The couple was struck by their first dance song, "Stop and Look (You Have Found Love)," for it's "soulful and loving" vibes.
A Dance with Dad
Jamie took a spin with her step-father to "Just the Way You Are" by Billy Joel. Michael and his mom chose Savage Garden's "I Knew I Loved You" for their mother-son dance.
An Outfit Change
To keep the party going well into the evening, the newlyweds served late-night snacks. Savory options included tacos, burgers, and pizza; sweeter offerings, like beignets, pistachio baklava, s'mores parfait, berry fruit tarts, and blueberry cheesecake bites, were also served. Flower-filled cloches adorned the snack tables.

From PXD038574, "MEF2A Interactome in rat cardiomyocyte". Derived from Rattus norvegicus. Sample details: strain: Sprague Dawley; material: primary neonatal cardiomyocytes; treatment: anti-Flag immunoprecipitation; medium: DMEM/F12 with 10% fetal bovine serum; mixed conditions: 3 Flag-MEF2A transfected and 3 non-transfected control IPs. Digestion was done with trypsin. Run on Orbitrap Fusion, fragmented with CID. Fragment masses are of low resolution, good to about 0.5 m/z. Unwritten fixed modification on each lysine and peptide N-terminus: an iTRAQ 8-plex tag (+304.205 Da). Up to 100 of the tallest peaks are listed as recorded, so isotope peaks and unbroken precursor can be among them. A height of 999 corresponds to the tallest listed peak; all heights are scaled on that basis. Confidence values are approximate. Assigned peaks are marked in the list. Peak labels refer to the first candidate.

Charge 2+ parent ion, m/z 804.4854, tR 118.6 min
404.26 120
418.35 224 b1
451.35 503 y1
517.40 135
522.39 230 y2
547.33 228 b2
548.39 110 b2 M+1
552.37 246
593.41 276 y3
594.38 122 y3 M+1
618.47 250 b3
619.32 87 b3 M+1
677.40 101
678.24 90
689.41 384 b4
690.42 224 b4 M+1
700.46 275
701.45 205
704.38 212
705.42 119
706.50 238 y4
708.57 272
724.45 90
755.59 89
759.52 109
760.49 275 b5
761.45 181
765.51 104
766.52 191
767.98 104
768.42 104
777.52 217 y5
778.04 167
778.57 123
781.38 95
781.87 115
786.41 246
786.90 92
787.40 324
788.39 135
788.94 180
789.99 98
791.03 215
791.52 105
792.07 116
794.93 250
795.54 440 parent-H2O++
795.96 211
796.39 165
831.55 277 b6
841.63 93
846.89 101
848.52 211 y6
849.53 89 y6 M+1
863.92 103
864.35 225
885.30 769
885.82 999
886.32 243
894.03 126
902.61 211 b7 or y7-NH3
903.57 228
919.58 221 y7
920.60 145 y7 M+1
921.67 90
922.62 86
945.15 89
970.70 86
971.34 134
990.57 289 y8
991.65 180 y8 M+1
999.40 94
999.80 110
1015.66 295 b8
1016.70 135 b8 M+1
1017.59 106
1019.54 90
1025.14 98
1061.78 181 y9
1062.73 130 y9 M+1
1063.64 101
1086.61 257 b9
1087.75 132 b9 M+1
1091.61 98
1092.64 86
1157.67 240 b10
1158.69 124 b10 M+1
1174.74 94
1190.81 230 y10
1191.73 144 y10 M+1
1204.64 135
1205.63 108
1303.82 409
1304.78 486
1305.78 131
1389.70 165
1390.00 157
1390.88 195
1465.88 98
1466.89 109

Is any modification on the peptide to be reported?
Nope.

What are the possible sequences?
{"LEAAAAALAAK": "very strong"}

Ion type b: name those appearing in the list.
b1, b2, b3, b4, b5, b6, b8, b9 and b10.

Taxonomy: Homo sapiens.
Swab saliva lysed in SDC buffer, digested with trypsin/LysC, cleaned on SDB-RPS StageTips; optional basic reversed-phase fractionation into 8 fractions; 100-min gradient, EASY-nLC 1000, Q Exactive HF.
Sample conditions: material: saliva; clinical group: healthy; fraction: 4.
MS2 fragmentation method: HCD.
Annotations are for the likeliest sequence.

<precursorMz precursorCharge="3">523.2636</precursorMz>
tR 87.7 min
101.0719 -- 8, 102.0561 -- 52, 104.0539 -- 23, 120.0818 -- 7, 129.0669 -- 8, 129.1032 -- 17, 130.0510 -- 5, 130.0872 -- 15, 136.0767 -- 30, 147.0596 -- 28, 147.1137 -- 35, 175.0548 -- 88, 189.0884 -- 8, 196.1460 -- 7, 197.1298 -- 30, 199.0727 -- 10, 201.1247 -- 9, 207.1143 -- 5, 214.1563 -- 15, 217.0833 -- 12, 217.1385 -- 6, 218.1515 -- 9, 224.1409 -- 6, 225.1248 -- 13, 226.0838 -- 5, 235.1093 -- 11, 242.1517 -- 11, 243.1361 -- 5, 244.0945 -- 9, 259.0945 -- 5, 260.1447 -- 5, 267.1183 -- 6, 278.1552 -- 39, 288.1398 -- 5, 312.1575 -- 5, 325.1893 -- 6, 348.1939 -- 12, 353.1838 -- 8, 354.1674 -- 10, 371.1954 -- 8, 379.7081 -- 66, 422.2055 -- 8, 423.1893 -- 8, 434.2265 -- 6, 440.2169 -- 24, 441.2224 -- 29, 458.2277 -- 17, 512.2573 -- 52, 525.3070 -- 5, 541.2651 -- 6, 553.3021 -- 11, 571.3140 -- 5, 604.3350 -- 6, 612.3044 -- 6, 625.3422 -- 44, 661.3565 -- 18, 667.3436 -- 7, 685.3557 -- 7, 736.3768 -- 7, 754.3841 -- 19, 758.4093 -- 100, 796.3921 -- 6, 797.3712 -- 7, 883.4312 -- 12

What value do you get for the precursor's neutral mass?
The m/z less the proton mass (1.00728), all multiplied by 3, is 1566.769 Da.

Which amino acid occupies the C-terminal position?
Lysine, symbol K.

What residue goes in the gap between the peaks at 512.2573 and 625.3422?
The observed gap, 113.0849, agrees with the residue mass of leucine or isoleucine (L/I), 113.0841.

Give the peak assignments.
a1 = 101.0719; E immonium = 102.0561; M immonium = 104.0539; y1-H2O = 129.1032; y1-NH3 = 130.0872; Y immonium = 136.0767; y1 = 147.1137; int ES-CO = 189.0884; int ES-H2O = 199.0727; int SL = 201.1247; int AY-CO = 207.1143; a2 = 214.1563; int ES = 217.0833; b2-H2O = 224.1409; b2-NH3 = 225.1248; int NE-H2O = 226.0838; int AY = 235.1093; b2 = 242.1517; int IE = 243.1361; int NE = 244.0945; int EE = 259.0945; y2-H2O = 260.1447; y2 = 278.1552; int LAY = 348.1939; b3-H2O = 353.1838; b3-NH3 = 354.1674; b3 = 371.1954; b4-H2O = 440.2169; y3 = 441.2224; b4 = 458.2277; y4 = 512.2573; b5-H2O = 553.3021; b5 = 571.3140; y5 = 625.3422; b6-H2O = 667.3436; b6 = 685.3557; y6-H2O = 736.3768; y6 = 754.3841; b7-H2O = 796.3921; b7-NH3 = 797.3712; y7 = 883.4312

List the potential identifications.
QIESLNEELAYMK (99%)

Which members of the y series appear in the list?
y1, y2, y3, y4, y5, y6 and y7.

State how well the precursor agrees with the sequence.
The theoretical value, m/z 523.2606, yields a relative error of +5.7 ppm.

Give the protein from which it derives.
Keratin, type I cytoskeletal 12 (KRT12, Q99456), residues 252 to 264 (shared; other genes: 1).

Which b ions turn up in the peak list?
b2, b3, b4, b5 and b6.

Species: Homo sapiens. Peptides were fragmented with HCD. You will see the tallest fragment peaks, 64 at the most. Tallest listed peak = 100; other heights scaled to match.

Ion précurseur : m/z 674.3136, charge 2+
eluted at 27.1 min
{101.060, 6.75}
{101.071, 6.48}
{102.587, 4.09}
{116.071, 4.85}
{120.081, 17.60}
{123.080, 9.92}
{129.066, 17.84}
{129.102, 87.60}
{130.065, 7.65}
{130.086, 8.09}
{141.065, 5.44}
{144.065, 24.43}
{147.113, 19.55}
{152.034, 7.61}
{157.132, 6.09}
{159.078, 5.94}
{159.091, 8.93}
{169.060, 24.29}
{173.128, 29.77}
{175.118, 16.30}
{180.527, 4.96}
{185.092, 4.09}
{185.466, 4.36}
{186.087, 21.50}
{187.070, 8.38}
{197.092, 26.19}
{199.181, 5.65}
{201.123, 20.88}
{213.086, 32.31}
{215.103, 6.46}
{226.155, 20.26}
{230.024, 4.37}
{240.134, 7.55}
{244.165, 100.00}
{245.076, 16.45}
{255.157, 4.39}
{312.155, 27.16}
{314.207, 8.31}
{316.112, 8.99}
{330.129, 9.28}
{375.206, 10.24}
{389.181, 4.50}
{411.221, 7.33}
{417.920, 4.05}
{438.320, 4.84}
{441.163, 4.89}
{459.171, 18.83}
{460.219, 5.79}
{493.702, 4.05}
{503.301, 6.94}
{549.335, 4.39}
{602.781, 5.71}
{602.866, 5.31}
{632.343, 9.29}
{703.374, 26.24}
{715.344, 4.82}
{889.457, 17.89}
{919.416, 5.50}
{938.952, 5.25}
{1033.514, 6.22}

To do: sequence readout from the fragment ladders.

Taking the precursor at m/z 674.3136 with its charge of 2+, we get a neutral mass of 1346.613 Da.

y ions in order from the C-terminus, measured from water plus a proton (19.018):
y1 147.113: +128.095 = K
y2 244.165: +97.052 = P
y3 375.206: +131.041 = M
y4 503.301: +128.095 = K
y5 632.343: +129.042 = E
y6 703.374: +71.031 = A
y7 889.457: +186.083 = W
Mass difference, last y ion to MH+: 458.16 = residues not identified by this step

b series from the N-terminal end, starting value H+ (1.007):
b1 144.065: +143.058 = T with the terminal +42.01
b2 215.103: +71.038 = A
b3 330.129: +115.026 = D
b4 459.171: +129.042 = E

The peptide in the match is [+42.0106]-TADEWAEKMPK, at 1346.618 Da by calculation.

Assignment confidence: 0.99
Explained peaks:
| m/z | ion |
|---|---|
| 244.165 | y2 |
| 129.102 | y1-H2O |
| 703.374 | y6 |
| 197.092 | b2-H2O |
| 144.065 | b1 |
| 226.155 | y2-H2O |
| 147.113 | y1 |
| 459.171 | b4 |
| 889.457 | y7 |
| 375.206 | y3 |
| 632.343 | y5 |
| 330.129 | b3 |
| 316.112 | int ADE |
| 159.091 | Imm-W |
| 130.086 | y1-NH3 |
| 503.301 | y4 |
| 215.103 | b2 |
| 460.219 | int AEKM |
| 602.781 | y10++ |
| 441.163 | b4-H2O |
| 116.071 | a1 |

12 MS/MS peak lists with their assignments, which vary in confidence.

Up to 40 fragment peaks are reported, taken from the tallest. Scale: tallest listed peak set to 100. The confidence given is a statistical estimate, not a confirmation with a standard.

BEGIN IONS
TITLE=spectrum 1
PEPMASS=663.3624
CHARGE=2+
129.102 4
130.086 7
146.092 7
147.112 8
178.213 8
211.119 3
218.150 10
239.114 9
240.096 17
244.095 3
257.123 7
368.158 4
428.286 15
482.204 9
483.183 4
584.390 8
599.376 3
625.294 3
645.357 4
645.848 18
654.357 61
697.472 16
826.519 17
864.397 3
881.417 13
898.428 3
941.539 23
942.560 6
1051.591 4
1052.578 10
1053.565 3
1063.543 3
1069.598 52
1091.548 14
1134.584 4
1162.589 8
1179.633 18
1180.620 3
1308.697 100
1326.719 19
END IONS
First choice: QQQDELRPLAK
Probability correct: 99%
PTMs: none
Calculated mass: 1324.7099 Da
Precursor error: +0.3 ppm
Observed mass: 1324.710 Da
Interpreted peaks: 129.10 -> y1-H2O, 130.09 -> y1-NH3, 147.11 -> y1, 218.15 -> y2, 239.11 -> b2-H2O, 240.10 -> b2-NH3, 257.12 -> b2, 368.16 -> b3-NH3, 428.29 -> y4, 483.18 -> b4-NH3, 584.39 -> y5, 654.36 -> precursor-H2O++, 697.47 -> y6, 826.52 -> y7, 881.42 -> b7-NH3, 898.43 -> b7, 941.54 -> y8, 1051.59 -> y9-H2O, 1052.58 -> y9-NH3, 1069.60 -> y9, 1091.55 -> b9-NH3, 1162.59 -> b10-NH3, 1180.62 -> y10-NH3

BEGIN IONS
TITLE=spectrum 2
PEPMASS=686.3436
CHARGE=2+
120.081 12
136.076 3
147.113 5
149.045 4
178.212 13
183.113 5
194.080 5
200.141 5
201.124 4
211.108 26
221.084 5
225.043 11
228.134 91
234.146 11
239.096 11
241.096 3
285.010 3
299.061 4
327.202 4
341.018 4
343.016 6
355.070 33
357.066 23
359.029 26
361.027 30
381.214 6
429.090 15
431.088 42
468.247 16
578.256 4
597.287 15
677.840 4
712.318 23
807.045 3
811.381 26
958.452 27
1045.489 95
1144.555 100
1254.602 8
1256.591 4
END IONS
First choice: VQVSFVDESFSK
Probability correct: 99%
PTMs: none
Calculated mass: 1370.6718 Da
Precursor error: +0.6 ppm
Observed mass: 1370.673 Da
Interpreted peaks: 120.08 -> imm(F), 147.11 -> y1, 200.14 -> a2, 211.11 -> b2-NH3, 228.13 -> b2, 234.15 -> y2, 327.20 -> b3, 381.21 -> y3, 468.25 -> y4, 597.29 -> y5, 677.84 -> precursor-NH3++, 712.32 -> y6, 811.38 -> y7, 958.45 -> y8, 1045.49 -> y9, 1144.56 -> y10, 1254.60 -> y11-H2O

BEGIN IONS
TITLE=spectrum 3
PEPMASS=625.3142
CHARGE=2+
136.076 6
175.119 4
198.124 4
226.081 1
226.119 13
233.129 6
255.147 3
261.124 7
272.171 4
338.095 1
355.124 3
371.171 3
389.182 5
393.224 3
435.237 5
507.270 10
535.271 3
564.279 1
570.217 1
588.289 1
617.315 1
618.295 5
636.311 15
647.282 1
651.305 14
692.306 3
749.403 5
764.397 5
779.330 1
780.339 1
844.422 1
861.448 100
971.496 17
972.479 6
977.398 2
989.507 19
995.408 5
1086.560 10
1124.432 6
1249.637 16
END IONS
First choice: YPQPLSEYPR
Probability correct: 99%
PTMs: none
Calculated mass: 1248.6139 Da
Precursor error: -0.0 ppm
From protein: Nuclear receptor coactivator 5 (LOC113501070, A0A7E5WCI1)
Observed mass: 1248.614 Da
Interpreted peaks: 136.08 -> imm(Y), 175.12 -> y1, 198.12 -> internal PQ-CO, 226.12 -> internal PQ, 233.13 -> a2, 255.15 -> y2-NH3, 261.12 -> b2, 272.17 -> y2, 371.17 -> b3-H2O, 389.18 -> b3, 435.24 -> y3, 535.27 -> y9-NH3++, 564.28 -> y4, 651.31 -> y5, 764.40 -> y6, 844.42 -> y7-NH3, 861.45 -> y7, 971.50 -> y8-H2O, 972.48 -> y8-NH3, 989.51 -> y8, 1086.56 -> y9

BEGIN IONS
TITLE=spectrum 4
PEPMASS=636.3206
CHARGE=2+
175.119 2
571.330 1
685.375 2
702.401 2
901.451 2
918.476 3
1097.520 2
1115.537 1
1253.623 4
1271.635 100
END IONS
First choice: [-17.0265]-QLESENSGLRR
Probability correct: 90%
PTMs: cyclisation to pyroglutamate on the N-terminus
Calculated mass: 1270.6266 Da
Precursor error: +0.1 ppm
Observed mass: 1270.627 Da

There were too many favorite wedding-day moments to count, says Jamie, but she cites seeing both of her grandmothers together and her sister's emotional speech as two specific highlights. Another stand-out? Seeing her incredible vision—one she hadn't been sure if she'd be able to execute because of the weather—come to pass.
Her advice to brides currently taking on the bulk of their event's concept and design is to be strategic ("There are a million things that demand your attention," she says), especially when it comes to budget. Ultimately, though, your big-day should feel like you: "Design like you would for a home, not just a wedding," she says.